What Would You Do? #8

Feb 18, 2017 by

dice with question marksA reader wrote recently with this question:

I’ve been gifted $15,000 and want to use it wisely. What should I do?

She (let’s call her Jennifer) offered this background information (I’ve altered some details to protect the reader’s privacy):

  • Jennifer has $5,000 in credit card debt.
  • She’s in her late 20s, self-employed (a small business owner), married, with a 3-year old.
  • Jennifer has Roth IRA and 529 accounts, but has saved very little so far in each. She has no other savings.
  • I can tell that Jennifer is entrepreneurial—she would like to expand her business by adding e-commerce and sharing her expertise through training others with aspirations in her field.
  • Jennifer and her husband would like to buy a home, and have been working toward that goal.

My Suggestions for Jennifer’s $15,000 Gift

Below are my suggestions to Jennifer. But the goal of this post is to solicit your suggestions so Jennifer has more than one guy’s opinion to consider. Please critique my suggestions and add your own in the comments. Thanks!

Hi Jennifer,

Some thoughts for you to consider:

  • If the APR on that credit card is over 5%, I suggest strongly you pay off the entire $5,000 balance. Let’s say the APR is 19.9%. A $5,000 balance would be costing you about $1,000 a year in interest expense. If you pay it off, you can recapture that $1,000—about $85 a month—and use it to make more progress toward your other worthwhile goals. By design of the credit card company, you won’t pay off a $5,000 balance for decades if you make the minimum payment. Here’s the most important part: once you pay off the balance, continue to pay the balance in full every month so you don’t waste precious cash on credit card interest.
  • Next, if you don’t have an emergency fund, here’s your chance to establish one. It’s tough for me to say how large of an emergency fund you need, but for starters I’d recommend at least $2,000. (You can read my “How Much Emergency Savings?” for more of my thoughts.) An emergency fund will mean you’re less likely to have to pull out the credit card for big, unexpected expenses, which means it’s less likely that your credit card balance will grow to more than you can afford to pay off in full every month. If you need to, literally open a separate bank account for your emergency fund so you don’t spend it except for something it’s intended to be used for.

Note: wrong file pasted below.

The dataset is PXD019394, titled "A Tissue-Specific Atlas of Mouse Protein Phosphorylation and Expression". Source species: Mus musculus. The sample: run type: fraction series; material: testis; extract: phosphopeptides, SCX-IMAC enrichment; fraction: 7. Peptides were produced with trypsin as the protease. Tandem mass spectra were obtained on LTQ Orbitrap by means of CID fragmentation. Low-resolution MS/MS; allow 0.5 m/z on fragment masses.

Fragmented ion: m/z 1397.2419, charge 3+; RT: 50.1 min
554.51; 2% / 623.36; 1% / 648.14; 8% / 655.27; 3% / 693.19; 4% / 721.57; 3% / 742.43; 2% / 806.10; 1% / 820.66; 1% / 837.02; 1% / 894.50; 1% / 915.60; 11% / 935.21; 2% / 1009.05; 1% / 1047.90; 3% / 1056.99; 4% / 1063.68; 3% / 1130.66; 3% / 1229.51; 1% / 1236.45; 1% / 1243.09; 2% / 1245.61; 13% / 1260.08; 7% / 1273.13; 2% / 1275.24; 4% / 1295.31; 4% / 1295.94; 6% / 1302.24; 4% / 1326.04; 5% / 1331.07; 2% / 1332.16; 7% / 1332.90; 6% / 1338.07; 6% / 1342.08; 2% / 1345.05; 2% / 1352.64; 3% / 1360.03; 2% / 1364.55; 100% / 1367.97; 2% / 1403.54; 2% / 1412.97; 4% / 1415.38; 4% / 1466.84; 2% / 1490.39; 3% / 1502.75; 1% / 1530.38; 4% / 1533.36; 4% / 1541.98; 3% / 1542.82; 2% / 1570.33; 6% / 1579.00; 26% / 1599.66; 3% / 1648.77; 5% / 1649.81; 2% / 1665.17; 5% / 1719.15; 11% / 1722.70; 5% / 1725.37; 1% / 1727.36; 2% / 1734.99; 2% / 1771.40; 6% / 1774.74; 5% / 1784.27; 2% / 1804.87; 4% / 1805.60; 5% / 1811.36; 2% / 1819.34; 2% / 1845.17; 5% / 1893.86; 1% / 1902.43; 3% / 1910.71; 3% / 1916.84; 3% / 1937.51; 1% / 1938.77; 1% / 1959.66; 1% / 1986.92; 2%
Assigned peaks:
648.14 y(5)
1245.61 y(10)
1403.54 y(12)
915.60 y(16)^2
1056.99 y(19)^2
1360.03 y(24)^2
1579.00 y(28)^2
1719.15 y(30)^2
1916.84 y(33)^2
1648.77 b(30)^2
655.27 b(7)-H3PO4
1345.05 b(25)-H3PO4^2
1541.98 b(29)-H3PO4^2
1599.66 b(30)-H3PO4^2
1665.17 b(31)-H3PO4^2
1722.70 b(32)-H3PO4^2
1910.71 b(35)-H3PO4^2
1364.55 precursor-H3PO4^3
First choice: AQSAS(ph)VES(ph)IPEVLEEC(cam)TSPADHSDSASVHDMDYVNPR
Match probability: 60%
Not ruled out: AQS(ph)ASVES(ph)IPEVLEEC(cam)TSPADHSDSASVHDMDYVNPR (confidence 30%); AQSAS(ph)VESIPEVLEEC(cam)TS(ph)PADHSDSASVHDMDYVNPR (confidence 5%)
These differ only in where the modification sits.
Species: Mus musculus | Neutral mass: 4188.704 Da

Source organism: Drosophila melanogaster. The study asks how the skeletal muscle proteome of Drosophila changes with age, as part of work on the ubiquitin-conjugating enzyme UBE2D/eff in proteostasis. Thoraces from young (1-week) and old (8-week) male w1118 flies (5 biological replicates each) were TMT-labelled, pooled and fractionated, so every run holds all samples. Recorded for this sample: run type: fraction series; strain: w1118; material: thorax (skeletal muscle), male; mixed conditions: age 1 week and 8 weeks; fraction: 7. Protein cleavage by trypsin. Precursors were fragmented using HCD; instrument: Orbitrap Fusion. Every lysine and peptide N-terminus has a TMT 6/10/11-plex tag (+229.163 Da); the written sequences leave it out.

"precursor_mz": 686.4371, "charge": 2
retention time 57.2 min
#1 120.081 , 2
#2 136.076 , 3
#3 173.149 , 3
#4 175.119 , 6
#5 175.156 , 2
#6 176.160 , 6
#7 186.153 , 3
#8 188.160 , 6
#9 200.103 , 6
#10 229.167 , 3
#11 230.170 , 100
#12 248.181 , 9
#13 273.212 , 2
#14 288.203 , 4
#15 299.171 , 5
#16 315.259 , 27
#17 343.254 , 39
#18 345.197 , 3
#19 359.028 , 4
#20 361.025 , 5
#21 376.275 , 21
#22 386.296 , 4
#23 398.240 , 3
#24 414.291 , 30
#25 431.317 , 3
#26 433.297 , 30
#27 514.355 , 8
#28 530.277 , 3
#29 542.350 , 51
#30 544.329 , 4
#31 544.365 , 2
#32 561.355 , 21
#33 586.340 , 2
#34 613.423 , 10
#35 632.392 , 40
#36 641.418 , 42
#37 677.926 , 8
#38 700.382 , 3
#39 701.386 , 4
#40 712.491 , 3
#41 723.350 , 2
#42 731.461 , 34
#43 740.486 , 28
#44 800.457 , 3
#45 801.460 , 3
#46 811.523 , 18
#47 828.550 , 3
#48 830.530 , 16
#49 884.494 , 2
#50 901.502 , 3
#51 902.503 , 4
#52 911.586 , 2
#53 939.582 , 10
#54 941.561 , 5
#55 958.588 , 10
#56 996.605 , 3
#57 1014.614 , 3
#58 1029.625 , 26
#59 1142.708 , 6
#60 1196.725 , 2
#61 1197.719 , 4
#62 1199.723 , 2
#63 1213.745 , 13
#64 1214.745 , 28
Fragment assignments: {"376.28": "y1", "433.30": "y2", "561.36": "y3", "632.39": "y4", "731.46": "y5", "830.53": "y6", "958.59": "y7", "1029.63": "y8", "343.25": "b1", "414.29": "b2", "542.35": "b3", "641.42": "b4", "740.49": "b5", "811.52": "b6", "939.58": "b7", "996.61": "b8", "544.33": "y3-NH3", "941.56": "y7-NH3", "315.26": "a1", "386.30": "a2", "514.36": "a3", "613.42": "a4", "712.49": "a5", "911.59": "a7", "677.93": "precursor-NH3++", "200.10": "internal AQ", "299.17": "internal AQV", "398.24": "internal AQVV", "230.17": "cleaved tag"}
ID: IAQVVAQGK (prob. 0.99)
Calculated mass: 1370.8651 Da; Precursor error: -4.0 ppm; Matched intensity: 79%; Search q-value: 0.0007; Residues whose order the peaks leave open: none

• Congrats on opening the 529 and Roth—both are important. However, I think the Roth is more important right now. I think you should put the maximum allowed into your Roth—that’s $5,500 for 2016, and you can still make a 2016 tax year contribution to your Roth until April 15, 2017.
  • Consider next starting a house fund. Even if you end up not needing a down payment or closing costs, you’ll find plenty of things you’ll want and need to spend money on when you move into a house. Again, open a separate bank account if you must to keep yourself from spending from this fund. Let’s say you jump-start this fund with $1,000.
  • Use some amount—$500 say?—and treat your family. For me, experiences make better treats than “stuff,” but you may feel differently.
  • For the remainder (about $2,000), you could set aside some to invest in expanding your business or furthering your (or your husband’s) education or training to grow your income long-term, contribute to the 529, put some in a holiday fund so that 2017’s Christmas doesn’t end up on your credit card, set aside some for a car fund so that when a car next needs replacing, you can pay for it borrowing as little as possible, and so on.

I hope you see a common theme here: Plan to avoid high-interest debt as much as possible. High-interest debt is what kills most people’s finances and is like a ball & chain, making it so much harder to succeed and meet goals. That $5,000 in credit card debt is sucking life out of your monthly budget in the form of nearly $100 a month in interest costs. By paying off the balance, the extra cash will make a big difference in the progress you can make toward your goals. Said differently, if you use your $15,000 gift to pay off high-interest debt, you’ll be parlaying it into a much larger gift. Think of it this way: if you would be saving $100 per month in credit card interest by paying that $5,000 credit card balance to zero, your $15,000 gift really is worth $15,000 + $1,200 = $16,200 over just one year because you will have saved $1,200 in credit card interest costs during that year because of the gift.

Best of luck,
Kurt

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